It's a tune with an odd history to it, and its background isn't very clear (various people seem to have been identified with it over the years, either as composer or performer), but it seems to have been popularized - if not actually written by - a man named Sol Bloom (he later became a U.S. Senator) in 1893. He claimed to have written it, or rather improvised it at the piano, to publicize "Little Egypt", a section of the Chicago "World's Columbian Exposition".
However, the distincitve opening notes (which is what we hear in the cartoon) apparently are the same as an earlier French song Echos du Temps Passé
, which itself may be be based on an Algerian folk tune, so perhaps Mr Bloom had heard either of those tunes, and then forgotten about it?
Possibly the best known name for it, as hummed by Sarcophagus, is The Streets of Cairo
, in a version by James Thornton.
Read about the music's strange and interesting history more fully (actually it's about as complete as can be, and is an obvious labour of love) here at Shira.net
, which is where most of the above is sourced (I knew the name was something to do with Egypt and Cairo, but had to track down the details).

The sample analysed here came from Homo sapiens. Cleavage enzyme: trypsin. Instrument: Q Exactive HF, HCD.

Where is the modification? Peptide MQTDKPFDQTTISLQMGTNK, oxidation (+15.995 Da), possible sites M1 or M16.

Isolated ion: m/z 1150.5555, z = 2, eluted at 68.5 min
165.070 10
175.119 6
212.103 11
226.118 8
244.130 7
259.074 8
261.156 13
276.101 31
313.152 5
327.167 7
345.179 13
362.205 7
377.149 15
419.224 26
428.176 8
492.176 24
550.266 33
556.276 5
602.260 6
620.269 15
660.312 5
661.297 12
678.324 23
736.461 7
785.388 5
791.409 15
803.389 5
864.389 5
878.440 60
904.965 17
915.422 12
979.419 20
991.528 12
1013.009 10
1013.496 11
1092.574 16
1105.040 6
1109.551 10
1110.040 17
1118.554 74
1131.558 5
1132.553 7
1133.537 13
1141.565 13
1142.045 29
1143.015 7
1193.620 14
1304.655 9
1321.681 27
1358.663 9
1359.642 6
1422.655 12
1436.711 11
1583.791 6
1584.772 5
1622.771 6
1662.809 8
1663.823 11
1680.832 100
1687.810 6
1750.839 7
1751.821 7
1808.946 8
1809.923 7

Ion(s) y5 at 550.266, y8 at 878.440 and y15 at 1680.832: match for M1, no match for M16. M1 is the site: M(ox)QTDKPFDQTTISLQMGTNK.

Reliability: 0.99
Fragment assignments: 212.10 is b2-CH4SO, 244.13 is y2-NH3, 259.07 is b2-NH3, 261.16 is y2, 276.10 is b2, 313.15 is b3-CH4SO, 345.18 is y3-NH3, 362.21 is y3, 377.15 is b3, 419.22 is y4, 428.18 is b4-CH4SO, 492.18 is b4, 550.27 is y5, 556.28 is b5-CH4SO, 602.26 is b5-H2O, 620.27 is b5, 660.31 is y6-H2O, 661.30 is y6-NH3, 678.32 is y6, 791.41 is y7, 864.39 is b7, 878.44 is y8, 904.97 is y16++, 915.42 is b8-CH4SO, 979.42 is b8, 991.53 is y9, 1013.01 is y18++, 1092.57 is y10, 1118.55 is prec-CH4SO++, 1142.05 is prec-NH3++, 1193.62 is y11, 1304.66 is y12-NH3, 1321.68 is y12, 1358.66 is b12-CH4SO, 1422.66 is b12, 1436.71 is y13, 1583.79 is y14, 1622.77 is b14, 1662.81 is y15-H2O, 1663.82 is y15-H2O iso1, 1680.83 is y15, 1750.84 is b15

Anyway, while I am sure it is the theme of Egypt which is being evoked, because he never gets very far into the tune, it could be the earlier versions which the Professor is humming...
It's often used as a short-hand musical message in a piece to evoke Egypt, especially in comedy or light-hearted situations in TV and film, etc.
In the U.K. it has an association with a music-hall/ variety/ vaudeville act named Wilson, Keppel and Betty, who (although actually from America) were huge stars in Britain for nearly five decades, and who performed a novelty soft-shoe dance routine called Cleopatra's Nightmare
, but often refered to as The Egyptian Sand-Dance
(or even more simply as just The Sand-Dance
The music they danced to was in a large part Ballet Égyptien
, by composer Alexandre Clément Léon Joseph Luigini, but as arranged for the act often also incorporated the opening to a piece called In a Persian Market
by Albert William Ketelbey (1875-1959), and the refrain of The Streets of Cairo
- basically anything to sound exotic and Middle Eastern.
One of the features of the routine was that the dancing was largely done by the men (Wilson and Keppel) while the lady Betty looked on.
They made a great show of strewing dry sand on the stage from an urn, and then dancing a soft-shoe shuffle on it, while adopting outrageous postures based on Egyptian wall art, all the while keeping completely straight expressionless faces. The sand made a very distinctive sound beneath their dancing feet.
The men, who were both tall and very thin, wore identical costumes - usually something outlandish, like a version of an Ancient Egyptian shendyt
(a sort of loin-cloth), with an inappropriate Arabian head-dress, or an Egyptian tunic and Turkish fez, combined with Western shoes and spats or black socks - and made up their face to look the same including large moustaches; they then danced in an eccentric style, often doing identical movements - and never revealing in their expressions that they thought any of this peculiar - all in all very much like I imagine Thompson and Thomson would behave...